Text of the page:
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Lighting night scene with a torch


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#1 Maurizio Gaimari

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Posted 09 January 2009 - 07:07 AM

I have to light a night exterior scene and I was thinking of using a torch. I do not know what color the light is going to come up on film. I'm using a super 16mm with Tungsten 500 film.
and also would the beam of light be mono directional therefor suggest to the audience it is actually a torch that has been used? Because the script does not require that.

Many thanks for you help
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#2 Serge Teulon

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Posted 09 January 2009 - 07:18 AM

Hey Maurizio,

Just because you are using a torch doesn't mean that you will get odd colours out of, say, a tungsten filament.
Most torches have focus rings on them which means that you can vary between a wide beam and a narrow beam....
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#3 freddie bonfanti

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Posted 09 January 2009 - 12:28 PM

yeah color temprature shouldnt be a problem, also using smoke might be an idea to enhance the beam effect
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#4 Ralph Keyser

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Posted 09 January 2009 - 05:29 PM

Of course, in some parts of the world, a torch might mean an open flame on the end of a stick. :-)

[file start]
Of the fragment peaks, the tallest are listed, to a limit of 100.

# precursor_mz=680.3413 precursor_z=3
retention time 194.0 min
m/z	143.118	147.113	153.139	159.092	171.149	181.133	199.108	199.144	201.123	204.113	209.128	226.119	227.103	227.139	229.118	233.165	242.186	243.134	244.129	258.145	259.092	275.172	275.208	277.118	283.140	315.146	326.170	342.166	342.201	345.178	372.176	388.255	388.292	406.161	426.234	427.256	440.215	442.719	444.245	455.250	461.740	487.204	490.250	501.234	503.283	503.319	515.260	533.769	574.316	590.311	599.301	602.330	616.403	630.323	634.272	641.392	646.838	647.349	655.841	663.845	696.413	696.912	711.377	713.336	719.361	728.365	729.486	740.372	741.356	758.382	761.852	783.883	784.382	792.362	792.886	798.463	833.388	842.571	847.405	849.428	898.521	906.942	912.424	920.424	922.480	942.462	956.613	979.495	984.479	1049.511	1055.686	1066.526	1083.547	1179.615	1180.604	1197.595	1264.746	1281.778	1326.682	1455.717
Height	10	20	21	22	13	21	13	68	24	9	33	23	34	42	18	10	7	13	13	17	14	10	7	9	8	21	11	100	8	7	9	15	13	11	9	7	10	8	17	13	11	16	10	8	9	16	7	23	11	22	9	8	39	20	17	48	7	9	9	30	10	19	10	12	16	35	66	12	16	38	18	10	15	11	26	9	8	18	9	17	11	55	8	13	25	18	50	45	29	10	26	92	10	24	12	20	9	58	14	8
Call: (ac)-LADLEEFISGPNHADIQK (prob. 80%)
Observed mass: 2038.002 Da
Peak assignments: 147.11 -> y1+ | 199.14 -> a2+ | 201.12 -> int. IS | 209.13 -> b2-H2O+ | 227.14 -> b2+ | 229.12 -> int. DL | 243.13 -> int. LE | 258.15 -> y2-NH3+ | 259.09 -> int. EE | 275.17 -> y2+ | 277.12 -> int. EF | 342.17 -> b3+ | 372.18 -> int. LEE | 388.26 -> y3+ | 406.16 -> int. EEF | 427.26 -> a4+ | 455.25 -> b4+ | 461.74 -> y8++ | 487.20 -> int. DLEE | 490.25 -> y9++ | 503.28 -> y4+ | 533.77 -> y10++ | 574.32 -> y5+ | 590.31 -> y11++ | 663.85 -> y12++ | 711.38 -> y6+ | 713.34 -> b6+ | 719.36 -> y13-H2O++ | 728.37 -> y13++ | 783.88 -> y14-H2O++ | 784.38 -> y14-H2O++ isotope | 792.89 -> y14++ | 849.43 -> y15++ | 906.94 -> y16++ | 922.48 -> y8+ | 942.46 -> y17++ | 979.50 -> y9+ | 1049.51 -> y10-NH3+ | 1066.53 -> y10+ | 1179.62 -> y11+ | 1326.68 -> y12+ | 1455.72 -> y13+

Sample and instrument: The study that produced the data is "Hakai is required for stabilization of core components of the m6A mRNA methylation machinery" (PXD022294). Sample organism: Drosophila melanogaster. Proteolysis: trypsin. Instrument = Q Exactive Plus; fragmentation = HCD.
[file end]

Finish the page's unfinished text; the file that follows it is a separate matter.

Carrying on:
My experience has been that flashlights tend to have a fairly low color temperature, so they tend to look a little orange/yellow on tungsten stock. It's not bad though, and you might like that look. You should also consider a test since xenon and LED lights are an option, and they have very different color temperatures than traditional tungsten bulbs.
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#5 Dan Salzmann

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Posted 11 January 2009 - 12:56 PM

Larger, old style torches (flashlights) can be tricked out with 12V halogen spotlight bulbs and powered by a small brick battery.
Whatever you use can be NDed, diffused or colour corrected with a small piece of gel.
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#6 Steve McBride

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Posted 11 January 2009 - 08:23 PM

Since where I live a torch is an open flame on the end of a stick as Ralph suggested, and everyone else is talking about a flashlight, I'll just comment on the color temp. You can always cut out gels and test them with a meter to make sure you have the right color temp, just keep adding/ removing gels until you get the right temp.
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#7 Maurizio Gaimari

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Posted 18 January 2009 - 09:58 AM

it was a battery powered torch I was referring to by the way :) .
Thanx for your very helpful advice.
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#8 Bob Hayes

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Posted 18 January 2009 - 01:35 PM

Thanks for clearing this up. I was really off base on my answer.

torch.jpg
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#9 Edmund Curtis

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Posted 19 March 2009 - 08:07 PM

Are you lighting the scene with the torch mainly as your key? If so, it may be a great idea to place sections of poly (i believe its called beadbord in the usa) that the actor can shine the torch into and get a nice bounce back onto their face which will also provide quite a nice eyelight.

you'd be surprised how effective this could be and then you have the oppurtunity to bring the torch closer to the bounce or place the bounce in the best positions to get your effect

good luck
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